The Altec 9069B High Pass Filter (HPF) has been used a lot in the 70’s and later. It is a passive “T” type filter that is composed of capacitors and inductors. It was not an “innovative” filter at the time because technically since the 30’s (at least) there were other filter models with the same circuit.
Our choice and preference for the Altec 9069B is due to the creative use that King Tubby made of it. He had an Altec unit built into his MCI box, known as the “Big Knob”.
The Altec 9069B is a 3rd-order filter, it has an attenuation slope of 18dB/octave. It provides, in each of the ten filter passes, a T-type filter adjusted to the frequency indicated by the manufacturer. We could say that it is a “network” of filters. The 9069B is designed and built to interact with impedances (both input and output) of 600Ω. These impedances are a reference to the old standard of power transfer that worked at 600Ω at both the source and the receiver.
By default the T-type filter has a certain sensitivity to the variation of impedances that are connected to it, both at the input and output, and responds differently depending on these.
The most notable effect that we observe when connecting a 9069B filter, unmodified, to an actual system is the appearance of resonance in the cutoff frequency region. We proceed to simulate several possible situations:
These simulations are made assuming “ideal” components, pure capacitances and inductances.
Figure 1 illustrates the 70Hz frequency position with a 600Ω system. The device connected to the input of the 9069B has an impedance of 600Ω at its output and the device connected to the output of the 9069B has an impedance of 600Ω at its input. As Figure 1 shows, the filter adequately responds: it shows an amplitude drop below 70Hz of 18dB per octave. It can also be seen that the signal shows an attenuation of 6dB in the signal above 70Hz. The 6dB attenuation is to be expected in a 600Ω power transfer system. The old power transfer system implied that to obtain maximum power transfer only half of the power was transferred. 6dB implies that the signal has half the amplitude coming out of the 9069B as it does going in. 6dB is an approximation.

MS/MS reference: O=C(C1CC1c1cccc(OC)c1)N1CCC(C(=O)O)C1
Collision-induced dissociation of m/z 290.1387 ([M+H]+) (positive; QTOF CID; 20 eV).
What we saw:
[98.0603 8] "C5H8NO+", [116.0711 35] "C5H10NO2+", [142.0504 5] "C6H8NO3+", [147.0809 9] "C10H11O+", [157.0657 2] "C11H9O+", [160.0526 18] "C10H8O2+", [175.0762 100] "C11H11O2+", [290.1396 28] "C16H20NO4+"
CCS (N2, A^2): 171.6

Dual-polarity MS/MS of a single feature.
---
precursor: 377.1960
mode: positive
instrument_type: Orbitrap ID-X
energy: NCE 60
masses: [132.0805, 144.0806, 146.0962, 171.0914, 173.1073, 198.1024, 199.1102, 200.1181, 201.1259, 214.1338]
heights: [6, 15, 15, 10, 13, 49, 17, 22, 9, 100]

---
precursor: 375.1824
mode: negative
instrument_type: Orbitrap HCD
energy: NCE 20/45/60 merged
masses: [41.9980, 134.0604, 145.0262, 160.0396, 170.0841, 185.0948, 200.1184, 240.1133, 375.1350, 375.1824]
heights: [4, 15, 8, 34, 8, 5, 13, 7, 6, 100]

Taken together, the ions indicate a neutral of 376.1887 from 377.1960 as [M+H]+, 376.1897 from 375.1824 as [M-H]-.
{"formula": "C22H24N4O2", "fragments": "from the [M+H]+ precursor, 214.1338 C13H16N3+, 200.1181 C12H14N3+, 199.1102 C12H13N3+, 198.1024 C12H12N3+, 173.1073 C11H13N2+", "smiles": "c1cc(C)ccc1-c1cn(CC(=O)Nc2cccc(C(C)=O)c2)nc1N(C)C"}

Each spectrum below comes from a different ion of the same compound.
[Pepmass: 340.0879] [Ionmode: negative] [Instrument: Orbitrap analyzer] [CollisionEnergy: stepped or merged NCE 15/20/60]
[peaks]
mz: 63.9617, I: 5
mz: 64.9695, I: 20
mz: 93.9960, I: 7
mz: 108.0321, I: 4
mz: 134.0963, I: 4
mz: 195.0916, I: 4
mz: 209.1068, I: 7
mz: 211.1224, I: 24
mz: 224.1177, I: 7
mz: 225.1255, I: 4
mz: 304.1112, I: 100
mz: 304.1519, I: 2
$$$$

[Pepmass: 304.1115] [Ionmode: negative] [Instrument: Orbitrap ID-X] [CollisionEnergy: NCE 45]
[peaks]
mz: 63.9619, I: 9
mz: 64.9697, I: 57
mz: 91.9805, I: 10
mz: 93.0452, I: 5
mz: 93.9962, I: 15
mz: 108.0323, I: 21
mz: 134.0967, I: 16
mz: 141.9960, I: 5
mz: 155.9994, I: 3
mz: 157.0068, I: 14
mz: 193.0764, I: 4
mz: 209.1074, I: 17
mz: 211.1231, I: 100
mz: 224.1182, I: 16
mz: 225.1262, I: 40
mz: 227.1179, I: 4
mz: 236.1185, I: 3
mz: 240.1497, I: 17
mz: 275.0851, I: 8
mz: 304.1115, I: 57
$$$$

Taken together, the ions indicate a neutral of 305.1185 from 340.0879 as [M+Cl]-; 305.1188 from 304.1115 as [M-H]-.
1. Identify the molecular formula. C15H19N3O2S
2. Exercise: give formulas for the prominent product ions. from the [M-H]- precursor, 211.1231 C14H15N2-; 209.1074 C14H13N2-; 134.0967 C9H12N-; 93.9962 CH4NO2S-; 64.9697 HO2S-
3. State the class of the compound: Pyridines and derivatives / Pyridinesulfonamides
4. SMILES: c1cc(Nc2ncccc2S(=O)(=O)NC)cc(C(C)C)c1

In Figure 2, we see a simulation of the 9069B connected to a typical current system in which the device connected to the input has an impedance of 100Ω at the output and the device connected to the output has an impedance of 10kΩ at the input. As can be seen a strong resonance of 10dB appears and the signal above the resonance zone is transferred practically at 0dB, with no signal loss. The attenuation slope is no longer 18db/octave, it is about 13dB/octave and we also observe a displacement of the height point that places the resonance peak above 100Hz.
Figure 3 depicts Figure 1 and Figure 2 superposed.
Now let’s see what happens when we have a 600Ω device at the input and a 10kΩ device at the output.
Figure 4 shows that the resonance practically doesn’t exist as in the case of the filter connected to a 600Ω system. We have practically the same signal level above 70Hz at the input and output (only 0.5dB of loss). The slope is such as that of the connection of a modern system 13dB/octave. In this case, there is a frequency shift from high to 94Hz.
In Figure 5 depicts the response with a 100Ω output device connected to the input of the 9069B and a 600Ω input device connected to the output. It is obtained the correct slope (-18dB/oct) and there is not a significant signal loss (-1.3dB). On the other hand, the resonance bell is attenuated, getting the maximum peak around 85Hz with 2dB of magnitude.
Figure 6 compares the response of the system all at 600Ω (blue line) with a system that at the output loads 9069b with 100Ω (red line), that is not very common, it is hard to find 100Ω-input impedance in devices that work with line signal.
Figure 4 and Figure 5 represent situations combining “old” equipment at 600Ω with “modern” equipment with more actual impedances. These are the conclusions:
– The attenuation slope depends directly on the impedance that we couple to the output of the 9069B. When 600Ω is used, it is obtained 18dB/octave. That’s why the circuit was designed to work with that impedance value.
– When some of the connected devices is “modern”, the signal loss effect of 6dB is severely limited.
– To get the original frequency response, the filter should interact with impedances of 600Ω both at the input and at the output.
We can say that this filter, in conjunction with a 600Ω system (or compensating the impedance to simulate such a system) is very useful for editing or recording. It was traditionally used to remove unwanted noise or sometimes to simulate a “radiophonic” effect.
The combination of the Altec 9069B and modern equipment generates a resonance effect around the cutoff frequency, which might be exploited artistically or creatively. In this conditions, it might be used to get a remarkable tone, that emphasises the frequencies close to the cutoff whereas eliminates the part below the boost.